I just started a book on CD this week that you HAVE TO GET. It’s called Imagine: How Creativity Works by Jonah Lehrer. I’m sure I’ll be pulling quotes from it for weeks to come.
Lehrer gives a glimpse into the inner workings of how creativity works at Pixar.
“Everyday at the Pixar studio begins the same way. A few dozen animators and computer scientists gather in a small screening room filled with comfy velour couches. They eat Lucky Charms and Cap’n Crunch and drink organic coffee. Then the team begins analyzing the few seconds of film produced the day before, ruthlessly shredding each frame. (There are 24 frames per second.) No detail is too small to tear apart. I sat in on a meeting in which the Toy Story 3 team spent thirty minutes discussing the reflect properties of the plastic lights underneath the wings of Buzz Lightyear. After that, an editor criticized the precise starting point of a Randy Newman song. The music began when Woody entered the scene, but he argued that it should start a few seconds later, when Woody began running. Someone else disagreed, and a lively debate ensued. Both alternatives were tested. (It’s not uncommon for a Pixar scene to go through more than three iterations.) The team discussed the motivations of the character and the emotional connotations of the clarinet solo. By the time the meeting was over, it was almost lunch.”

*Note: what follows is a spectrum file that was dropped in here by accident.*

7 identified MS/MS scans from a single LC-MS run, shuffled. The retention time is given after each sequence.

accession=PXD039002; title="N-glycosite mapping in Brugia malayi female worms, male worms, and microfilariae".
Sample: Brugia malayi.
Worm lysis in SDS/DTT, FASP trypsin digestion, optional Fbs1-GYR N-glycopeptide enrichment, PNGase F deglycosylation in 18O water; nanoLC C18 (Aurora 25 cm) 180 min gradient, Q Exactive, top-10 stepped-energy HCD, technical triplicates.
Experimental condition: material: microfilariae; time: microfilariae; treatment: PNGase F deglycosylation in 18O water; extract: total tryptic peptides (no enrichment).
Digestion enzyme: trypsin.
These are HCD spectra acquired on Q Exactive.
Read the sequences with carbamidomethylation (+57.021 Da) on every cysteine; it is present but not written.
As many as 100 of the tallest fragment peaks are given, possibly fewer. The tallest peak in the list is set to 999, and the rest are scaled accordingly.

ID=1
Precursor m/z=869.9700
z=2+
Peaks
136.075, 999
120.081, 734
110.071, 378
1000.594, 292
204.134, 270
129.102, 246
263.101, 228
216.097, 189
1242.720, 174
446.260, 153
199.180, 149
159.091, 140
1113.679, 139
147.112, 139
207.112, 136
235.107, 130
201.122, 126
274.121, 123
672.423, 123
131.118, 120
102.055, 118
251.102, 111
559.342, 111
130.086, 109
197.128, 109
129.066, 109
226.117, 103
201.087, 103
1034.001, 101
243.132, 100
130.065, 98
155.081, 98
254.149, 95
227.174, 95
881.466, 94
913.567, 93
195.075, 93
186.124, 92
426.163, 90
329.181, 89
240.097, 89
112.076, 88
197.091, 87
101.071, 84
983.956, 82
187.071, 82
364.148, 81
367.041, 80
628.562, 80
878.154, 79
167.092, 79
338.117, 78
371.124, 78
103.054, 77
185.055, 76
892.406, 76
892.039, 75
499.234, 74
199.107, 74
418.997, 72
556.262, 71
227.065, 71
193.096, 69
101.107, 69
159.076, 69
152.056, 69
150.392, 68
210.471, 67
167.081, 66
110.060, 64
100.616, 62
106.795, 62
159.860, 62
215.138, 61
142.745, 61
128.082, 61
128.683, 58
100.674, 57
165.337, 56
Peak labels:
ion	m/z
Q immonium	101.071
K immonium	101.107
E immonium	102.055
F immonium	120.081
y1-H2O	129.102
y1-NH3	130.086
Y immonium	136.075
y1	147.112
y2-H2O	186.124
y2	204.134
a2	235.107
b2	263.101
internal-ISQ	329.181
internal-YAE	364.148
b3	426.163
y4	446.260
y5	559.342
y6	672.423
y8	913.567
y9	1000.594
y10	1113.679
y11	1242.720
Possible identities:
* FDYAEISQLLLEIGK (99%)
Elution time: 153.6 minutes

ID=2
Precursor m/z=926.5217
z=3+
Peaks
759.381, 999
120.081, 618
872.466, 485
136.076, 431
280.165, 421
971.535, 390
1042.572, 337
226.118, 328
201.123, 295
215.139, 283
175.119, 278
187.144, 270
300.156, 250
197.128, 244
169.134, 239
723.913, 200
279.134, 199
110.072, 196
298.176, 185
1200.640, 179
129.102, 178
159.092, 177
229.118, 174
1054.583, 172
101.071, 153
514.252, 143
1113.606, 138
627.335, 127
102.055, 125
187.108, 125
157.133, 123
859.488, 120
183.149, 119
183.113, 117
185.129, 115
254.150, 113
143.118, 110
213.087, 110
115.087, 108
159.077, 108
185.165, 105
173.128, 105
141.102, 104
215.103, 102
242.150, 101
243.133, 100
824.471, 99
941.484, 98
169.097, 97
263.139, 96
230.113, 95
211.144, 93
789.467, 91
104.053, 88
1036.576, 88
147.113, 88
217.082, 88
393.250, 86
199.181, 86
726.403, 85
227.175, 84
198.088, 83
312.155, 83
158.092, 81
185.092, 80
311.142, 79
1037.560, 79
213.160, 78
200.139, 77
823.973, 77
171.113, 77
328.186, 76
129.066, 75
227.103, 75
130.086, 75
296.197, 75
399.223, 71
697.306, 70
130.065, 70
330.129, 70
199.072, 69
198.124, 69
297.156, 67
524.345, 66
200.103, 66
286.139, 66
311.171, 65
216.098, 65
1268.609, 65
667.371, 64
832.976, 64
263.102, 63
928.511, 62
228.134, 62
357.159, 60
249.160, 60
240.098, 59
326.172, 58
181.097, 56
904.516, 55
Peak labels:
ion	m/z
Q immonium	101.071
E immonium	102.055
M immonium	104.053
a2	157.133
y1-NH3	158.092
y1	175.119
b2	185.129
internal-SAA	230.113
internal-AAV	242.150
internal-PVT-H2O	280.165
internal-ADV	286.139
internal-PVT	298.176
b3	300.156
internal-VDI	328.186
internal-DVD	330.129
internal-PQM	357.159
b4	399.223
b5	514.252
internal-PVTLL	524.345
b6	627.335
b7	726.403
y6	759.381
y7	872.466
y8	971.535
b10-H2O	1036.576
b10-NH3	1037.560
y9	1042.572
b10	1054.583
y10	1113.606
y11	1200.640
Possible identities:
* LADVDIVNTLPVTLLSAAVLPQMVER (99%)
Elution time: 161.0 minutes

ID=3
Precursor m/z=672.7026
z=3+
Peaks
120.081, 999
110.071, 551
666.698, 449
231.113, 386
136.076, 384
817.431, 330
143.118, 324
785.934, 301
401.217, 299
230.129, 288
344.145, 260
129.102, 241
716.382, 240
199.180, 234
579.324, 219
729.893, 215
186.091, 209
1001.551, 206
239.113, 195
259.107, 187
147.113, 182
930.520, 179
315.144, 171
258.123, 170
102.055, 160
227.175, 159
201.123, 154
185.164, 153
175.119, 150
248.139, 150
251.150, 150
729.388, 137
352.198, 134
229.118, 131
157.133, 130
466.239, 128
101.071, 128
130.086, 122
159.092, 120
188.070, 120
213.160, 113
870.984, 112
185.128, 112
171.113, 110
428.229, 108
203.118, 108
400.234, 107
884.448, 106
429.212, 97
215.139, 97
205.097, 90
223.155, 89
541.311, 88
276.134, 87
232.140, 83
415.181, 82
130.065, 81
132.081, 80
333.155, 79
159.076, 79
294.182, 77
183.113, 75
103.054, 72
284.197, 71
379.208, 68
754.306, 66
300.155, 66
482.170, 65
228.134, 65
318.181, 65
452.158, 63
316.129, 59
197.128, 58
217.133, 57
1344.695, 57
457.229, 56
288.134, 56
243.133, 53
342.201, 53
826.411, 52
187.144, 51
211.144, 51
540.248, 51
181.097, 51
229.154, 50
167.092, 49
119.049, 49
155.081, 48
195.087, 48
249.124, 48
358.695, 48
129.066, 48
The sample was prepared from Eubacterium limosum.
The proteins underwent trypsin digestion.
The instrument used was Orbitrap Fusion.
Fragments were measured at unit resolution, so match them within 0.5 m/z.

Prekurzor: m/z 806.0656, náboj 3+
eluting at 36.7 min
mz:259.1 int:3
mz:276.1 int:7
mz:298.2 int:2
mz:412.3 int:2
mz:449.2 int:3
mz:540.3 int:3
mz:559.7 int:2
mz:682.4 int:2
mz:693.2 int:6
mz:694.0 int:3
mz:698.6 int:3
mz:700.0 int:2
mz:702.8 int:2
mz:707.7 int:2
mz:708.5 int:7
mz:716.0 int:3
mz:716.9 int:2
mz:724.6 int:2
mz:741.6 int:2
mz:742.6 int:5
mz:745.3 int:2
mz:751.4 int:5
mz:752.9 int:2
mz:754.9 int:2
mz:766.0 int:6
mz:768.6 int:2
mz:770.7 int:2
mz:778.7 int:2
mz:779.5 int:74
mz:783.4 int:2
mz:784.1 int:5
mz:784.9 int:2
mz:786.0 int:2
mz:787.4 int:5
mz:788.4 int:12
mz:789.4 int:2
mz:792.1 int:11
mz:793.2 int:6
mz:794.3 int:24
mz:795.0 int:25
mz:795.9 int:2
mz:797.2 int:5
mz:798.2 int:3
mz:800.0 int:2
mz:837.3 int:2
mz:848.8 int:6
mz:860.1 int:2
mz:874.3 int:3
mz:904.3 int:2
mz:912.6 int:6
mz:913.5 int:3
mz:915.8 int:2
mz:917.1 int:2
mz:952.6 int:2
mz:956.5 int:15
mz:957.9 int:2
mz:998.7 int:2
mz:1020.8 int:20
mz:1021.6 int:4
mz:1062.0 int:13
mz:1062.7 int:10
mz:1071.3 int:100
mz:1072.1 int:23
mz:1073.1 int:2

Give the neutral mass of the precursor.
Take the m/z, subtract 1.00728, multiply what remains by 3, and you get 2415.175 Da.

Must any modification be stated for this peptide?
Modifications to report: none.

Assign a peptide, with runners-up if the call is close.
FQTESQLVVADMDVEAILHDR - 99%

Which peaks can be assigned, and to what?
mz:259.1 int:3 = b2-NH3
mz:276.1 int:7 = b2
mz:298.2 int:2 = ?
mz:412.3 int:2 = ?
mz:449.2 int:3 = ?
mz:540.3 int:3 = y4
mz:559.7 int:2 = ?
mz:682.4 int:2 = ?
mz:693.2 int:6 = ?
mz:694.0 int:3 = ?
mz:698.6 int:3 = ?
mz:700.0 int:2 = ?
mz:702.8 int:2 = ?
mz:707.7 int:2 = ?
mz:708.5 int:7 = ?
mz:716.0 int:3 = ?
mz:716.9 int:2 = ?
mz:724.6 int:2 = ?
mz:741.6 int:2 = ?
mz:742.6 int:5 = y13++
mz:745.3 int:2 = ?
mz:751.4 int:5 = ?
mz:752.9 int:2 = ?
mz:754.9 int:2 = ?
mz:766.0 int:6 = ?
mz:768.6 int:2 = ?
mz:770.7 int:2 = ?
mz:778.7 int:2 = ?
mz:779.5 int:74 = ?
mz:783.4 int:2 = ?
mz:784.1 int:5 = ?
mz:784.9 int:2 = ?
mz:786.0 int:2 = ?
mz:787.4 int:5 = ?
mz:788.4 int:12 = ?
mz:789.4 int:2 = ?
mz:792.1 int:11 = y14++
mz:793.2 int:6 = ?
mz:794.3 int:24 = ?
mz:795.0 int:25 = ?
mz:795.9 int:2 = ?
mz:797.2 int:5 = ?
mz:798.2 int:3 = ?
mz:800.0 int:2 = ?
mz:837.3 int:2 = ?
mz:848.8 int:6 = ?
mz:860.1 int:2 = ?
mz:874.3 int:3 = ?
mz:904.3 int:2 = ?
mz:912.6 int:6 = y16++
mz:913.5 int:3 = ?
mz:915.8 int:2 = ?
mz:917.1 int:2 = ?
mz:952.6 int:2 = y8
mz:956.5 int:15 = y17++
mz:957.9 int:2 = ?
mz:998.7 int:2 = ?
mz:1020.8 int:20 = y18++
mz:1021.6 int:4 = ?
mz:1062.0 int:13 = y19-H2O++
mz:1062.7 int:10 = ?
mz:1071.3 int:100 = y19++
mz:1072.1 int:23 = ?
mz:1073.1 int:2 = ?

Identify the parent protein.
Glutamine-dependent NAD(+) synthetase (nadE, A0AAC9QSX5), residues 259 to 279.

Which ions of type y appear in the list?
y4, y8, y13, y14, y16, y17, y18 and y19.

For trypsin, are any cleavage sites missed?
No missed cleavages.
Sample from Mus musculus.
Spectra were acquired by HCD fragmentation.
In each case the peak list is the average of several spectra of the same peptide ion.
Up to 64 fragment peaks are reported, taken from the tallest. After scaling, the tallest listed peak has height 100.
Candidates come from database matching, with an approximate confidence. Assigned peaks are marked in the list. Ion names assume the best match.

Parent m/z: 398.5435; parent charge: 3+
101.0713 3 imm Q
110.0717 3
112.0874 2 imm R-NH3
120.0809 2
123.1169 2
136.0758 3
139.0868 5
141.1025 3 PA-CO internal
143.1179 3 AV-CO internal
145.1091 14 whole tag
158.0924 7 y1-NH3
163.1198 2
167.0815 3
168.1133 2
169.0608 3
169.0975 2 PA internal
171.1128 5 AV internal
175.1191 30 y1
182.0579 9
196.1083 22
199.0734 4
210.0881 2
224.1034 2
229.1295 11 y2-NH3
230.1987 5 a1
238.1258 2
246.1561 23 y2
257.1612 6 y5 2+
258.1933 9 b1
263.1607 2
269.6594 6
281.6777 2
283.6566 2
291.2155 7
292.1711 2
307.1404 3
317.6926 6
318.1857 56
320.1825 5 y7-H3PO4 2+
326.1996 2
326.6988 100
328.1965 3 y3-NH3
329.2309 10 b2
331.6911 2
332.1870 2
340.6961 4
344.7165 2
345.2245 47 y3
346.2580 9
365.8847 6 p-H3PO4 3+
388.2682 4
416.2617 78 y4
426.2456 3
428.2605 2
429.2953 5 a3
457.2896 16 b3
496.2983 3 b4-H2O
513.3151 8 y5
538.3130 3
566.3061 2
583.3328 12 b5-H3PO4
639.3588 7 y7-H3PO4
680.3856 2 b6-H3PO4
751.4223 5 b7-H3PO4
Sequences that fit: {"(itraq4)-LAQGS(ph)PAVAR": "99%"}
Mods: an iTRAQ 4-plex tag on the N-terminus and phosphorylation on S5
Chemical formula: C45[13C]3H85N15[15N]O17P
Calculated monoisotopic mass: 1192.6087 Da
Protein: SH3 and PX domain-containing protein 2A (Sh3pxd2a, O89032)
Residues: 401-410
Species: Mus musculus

And playing off that nicely is a quote found at the Go Into the Story blog:
“I get calls from producers down in Hollywood asking for the secret [Pixar] recipe. And I always say it’s really hard work, and committing to slog through the bad times. Trusting that if we stick with it and support each other we’ll get there. There’s no short cut for getting it right. We’re willing to keep going back to the drawing board, put it up, look at it, throw it all away and start over. We’re willing to do that over and over and over again. It’s not always fun—despite the images of us all riding around on scooters.
On every project, there’s a point where we think we’ll never crack it. We really despair. We think the story sucks. And that’s when everybody does the hand-holding and commits to making it better.”
Senior Development Executive at Pixar
Interview with Scott Myers at Go Into The Story
And allow me to go back to the Lehrer’s book one more time:
“Everybody at Pixar knows that there will be many failures along the way. The long days be filled with difficult conversations and disorienting surprises, and late-night arguments. But no one ever said making a good movie was easy. “If it feels easy than you’re wrong,” [Toy Story 3 director Lee] Unkrich says, ‘We know that screw-ups are an essential part of what we do here. That’s why our goal is simple, we just want to screw up as quickly as possible. We want to fail fast. And then we want to fix it—together.'”
Imagine: How Creativity Works
P.S. Interested in working at Pixar? Check out their link for jobs and interships.